Henry Farnam Dimock
|Died||April 10, 1911 (aged 69)|
|Alma mater||Yale University|
Harvard Law School
|Organization||Metropolitan Steamship Company|
|Board member of||Boston & Maine Railroad, Knickerbocker Trust Company, Metropolitan Steamship Company, Dominion Iron and Steel Company, Yale Corporation|
|Susan Collins Whitney|
|Children||Susan M. Dimock|
Laura F. Booth
Dimock was born in South Coventry, Connecticut, the son of Timothy Dimock and Laura F. (Booth) Dimock. The family were descended from Thomas Dimock, who came from England to Dorchester, Massachusetts, in 1637, and later settled in Barnstable, Massachusetts. Henry Dimock was a distant cousin of Ira Dimock (1827-1917), silk manufacturer, and Dr. Susan Dimock (1847-1875), early female physician who perished in the wreck of the SS Schiller in the Scilly Islands.
From 1875 until 1881 he was dock commissioner for the Port of New York. In 1875, Governor Samuel J. Tilden appointed Dimock to a committee to devise plans for the improvement of city government in the state. It was in this capacity that he took part in a debate on municipal finance reform in October 1877. In May 1881, he declined reappointment as dock commissioner by Mayor William R. Grace.
Dimock became interested in the Metropolitan Steamship Company, serving as the line's New York agent. He was also a director and a large shareholder, and in 1884 the company honored him by naming its new 2,625-ton steamer H.F. Dimock.
In 1890, Dimock joined William C. Whitney, Charles T. Barney, W.E.D. Stokes, Francis W. Jenks, and others in forming the New York Loan and Improvement Company. He served on the board of directors of this concern, which was responsible for the development of the Washington Heights section of New York City.
On July 24, 1892, while on her customary voyage from New York to Boston, in the Vinyard Sound the H.F. Dimock collided with William K. Vanderbilt's yacht, the Alva, sinking her. Captain Morrison of the Alva filed suit against the H.F. Dimock, but both the United States District Court for Massachusetts and the United States Supreme Court ruled against Morrison.
In 1893, Dimock joined Henry Melville Whitney in establishing the Dominion Coal Company Ltd. and the Dominion Iron and Steel Company Ltd., in 1899, to exploit the mineral resources of the Sydney district of Cape Breton Island. Dimock served on the boards of both companies.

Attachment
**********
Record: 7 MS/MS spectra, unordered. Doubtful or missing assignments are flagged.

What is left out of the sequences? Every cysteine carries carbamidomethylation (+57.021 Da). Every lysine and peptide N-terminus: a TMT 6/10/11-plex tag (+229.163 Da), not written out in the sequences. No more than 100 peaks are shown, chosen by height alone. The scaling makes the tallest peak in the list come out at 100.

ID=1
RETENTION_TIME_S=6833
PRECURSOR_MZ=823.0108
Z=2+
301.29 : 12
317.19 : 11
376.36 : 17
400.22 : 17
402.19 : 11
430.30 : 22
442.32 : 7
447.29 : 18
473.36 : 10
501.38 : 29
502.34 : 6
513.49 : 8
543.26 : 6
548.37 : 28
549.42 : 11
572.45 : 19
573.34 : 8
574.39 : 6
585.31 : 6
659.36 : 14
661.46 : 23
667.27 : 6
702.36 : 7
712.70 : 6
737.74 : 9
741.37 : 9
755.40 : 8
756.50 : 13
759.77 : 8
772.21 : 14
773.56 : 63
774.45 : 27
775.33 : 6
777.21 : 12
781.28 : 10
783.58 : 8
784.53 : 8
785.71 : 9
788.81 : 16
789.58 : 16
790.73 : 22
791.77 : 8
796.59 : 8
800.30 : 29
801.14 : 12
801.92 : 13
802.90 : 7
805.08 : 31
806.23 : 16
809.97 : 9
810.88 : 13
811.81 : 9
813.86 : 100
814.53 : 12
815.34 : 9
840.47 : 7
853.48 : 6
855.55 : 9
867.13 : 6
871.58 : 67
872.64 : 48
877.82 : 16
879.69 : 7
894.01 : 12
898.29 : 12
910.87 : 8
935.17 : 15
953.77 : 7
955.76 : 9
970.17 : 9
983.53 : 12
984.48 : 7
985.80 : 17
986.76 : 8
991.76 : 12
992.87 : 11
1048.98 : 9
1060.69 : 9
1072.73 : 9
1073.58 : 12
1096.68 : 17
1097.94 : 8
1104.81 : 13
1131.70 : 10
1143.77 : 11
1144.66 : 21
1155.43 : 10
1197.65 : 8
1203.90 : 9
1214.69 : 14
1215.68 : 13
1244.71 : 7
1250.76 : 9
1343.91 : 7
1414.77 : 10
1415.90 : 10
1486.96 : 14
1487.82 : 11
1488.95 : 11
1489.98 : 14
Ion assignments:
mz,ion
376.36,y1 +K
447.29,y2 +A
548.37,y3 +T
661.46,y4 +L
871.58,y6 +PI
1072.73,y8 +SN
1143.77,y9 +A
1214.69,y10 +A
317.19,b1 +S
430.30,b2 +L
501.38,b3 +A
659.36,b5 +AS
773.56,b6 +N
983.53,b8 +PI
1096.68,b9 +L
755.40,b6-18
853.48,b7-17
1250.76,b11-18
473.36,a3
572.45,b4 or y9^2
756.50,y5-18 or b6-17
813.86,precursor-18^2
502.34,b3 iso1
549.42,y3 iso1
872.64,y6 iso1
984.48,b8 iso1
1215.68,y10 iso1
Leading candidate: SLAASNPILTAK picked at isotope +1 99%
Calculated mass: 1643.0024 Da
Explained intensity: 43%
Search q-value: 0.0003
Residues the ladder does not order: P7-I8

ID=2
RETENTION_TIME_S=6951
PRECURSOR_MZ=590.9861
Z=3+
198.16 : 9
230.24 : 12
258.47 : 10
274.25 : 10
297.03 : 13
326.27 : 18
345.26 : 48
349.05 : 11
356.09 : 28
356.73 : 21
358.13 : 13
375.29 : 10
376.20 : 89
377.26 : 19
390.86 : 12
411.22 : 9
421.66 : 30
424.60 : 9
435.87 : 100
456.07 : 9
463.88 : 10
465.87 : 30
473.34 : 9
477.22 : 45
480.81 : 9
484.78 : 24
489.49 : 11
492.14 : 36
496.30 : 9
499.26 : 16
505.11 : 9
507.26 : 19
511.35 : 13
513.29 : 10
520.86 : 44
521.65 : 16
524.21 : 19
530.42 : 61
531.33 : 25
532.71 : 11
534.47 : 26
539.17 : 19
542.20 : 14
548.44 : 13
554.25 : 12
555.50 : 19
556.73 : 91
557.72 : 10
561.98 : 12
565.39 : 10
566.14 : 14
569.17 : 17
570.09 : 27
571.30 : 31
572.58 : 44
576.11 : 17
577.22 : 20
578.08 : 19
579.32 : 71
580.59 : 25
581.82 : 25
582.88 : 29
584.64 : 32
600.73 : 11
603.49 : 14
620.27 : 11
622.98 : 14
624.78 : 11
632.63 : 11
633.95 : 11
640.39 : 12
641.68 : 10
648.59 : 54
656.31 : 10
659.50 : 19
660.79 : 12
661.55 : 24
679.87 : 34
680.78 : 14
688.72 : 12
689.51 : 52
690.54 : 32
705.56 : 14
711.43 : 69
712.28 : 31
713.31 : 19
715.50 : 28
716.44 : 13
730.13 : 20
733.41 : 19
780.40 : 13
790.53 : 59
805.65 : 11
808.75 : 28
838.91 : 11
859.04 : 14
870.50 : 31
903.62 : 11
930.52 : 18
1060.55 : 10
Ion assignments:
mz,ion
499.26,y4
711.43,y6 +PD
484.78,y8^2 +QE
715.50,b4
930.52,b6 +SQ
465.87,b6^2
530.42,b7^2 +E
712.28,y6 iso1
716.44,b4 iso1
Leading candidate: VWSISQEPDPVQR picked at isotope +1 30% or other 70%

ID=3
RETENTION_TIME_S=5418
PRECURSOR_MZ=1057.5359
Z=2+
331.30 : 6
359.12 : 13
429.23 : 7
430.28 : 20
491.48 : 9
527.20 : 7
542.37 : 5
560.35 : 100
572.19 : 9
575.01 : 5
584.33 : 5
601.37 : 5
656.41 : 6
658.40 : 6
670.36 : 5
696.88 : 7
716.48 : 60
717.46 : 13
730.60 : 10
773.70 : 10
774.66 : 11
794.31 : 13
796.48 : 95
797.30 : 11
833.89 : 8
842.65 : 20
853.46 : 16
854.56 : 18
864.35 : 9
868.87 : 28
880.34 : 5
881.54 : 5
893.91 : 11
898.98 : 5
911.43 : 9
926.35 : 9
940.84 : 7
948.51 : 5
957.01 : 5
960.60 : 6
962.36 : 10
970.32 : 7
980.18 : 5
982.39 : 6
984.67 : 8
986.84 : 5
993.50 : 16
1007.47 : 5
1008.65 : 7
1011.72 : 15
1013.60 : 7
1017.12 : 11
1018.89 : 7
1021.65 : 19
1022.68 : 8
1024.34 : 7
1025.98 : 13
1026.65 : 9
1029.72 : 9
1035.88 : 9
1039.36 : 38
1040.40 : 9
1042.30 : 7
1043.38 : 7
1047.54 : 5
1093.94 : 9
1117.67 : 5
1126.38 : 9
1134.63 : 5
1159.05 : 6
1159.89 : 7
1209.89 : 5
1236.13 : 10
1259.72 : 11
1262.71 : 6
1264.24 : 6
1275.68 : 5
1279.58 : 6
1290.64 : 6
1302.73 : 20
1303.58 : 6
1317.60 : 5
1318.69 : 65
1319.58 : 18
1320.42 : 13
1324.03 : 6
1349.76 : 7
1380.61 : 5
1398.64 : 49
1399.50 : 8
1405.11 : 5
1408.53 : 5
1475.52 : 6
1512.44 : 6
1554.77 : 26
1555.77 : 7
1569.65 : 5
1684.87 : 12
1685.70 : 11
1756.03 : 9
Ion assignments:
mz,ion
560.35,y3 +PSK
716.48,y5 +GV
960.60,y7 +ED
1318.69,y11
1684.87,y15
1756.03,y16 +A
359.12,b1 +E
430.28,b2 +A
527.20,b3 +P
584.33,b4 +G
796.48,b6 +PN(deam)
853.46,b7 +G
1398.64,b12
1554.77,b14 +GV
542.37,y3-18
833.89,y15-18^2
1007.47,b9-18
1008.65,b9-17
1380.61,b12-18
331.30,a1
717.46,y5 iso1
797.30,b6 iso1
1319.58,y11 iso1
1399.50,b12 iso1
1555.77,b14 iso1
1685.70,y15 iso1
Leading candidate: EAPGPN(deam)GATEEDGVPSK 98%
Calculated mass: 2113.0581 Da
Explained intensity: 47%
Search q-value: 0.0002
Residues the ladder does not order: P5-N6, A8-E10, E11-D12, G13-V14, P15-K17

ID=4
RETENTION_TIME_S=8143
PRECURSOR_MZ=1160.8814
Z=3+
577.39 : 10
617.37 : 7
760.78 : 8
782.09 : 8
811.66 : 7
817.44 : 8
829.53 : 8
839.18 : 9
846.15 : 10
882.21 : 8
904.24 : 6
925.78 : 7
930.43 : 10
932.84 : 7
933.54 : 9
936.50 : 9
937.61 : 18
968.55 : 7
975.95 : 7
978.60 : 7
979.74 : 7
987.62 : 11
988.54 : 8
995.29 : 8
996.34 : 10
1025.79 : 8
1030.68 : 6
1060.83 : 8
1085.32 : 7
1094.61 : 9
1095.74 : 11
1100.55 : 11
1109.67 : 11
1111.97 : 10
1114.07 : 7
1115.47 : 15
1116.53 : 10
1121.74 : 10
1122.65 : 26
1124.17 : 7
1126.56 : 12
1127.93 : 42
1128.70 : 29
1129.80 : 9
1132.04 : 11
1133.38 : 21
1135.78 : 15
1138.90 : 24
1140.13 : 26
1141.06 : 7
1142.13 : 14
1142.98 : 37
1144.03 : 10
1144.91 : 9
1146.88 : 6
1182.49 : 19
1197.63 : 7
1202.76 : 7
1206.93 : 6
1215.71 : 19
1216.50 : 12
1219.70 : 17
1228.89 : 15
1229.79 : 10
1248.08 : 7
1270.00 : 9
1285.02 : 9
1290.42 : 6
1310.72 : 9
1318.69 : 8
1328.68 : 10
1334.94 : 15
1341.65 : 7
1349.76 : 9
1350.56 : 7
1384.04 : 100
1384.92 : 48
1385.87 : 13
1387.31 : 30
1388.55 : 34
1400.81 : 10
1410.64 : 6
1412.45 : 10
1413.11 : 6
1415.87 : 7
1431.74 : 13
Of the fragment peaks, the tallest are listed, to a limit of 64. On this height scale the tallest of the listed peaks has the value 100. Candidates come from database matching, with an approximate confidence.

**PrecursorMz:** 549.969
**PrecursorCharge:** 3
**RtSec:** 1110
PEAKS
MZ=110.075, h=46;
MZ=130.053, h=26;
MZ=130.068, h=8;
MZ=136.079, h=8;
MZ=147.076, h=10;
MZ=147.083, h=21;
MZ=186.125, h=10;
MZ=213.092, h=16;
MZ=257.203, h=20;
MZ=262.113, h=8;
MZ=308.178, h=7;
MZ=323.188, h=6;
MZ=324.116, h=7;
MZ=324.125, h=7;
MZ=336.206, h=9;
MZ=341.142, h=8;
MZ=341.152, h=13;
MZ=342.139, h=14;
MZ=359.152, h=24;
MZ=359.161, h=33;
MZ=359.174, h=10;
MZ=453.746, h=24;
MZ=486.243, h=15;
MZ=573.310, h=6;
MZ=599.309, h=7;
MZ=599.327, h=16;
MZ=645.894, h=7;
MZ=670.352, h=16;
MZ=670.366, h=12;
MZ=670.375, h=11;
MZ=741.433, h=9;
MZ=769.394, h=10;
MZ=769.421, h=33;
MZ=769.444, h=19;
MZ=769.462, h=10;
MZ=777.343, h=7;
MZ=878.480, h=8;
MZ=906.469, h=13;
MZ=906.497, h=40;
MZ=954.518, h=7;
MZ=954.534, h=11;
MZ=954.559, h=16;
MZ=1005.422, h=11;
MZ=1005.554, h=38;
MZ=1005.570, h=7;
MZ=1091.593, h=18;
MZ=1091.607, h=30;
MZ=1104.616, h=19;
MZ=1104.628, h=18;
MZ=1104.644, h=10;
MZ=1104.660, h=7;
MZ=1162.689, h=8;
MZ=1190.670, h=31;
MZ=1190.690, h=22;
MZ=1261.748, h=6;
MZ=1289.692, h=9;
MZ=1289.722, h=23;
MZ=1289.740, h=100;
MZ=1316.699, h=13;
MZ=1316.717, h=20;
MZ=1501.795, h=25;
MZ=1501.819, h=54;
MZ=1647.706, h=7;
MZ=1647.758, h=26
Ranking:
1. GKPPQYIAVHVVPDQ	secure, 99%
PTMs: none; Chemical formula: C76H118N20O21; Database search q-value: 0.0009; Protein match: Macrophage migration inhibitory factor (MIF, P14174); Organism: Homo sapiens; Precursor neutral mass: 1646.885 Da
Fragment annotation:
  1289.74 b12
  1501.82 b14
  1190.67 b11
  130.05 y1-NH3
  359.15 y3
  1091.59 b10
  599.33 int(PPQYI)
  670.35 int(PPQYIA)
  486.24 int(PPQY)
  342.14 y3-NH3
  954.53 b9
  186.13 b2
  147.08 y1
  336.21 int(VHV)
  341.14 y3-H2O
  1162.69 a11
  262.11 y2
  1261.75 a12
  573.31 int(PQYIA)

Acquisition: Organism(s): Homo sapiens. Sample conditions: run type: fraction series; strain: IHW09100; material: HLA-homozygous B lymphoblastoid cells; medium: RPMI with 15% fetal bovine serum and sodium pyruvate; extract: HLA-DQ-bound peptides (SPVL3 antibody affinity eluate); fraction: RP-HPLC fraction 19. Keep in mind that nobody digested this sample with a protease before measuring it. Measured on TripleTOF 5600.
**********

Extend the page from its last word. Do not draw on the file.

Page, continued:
He was also a director of the McCall Ferry Power Company, Boston & Maine Railroad, Knickerbocker Trust Company, and the Metropolitan Steamship Company. Dimock was a member of the Society of Mayflower Descendants and of the University, Manhattan, Metropolitan, Down Town, Barnard, Lawyers, and Democratic clubs of New York City. He was also holder of box 19 at the Metropolitan Opera.
Dimock was elected a director of the Yale Corporation, the governing body of Yale University, in 1899 and reelected in 1905. His name had already been placed in nomination for another term when he suffered a heart attack on March 4, 1911.
He married Susan Collins Whitney, the daughter of James Scollay Whitney and Laurinda Collins. Her siblings included Henry Melville Whitney, industrialist; William Collins Whitney, financier and Secretary of the Navy: and Lucy Collins "Lily" Whitney, wife of banker Charles T. Barney. Dimock and Whitney resided in New York City at 25 60th Street, corner of Madison Avenue, and also had a summer home at Bar Harbor, Maine. Together, they had a daughter:
Dimock suffered a heart attack on March 4, 1911. He suffered a paralytic stroke that affected his right side on April 1. After two days in a coma, he died at his residence on April 10, 1911.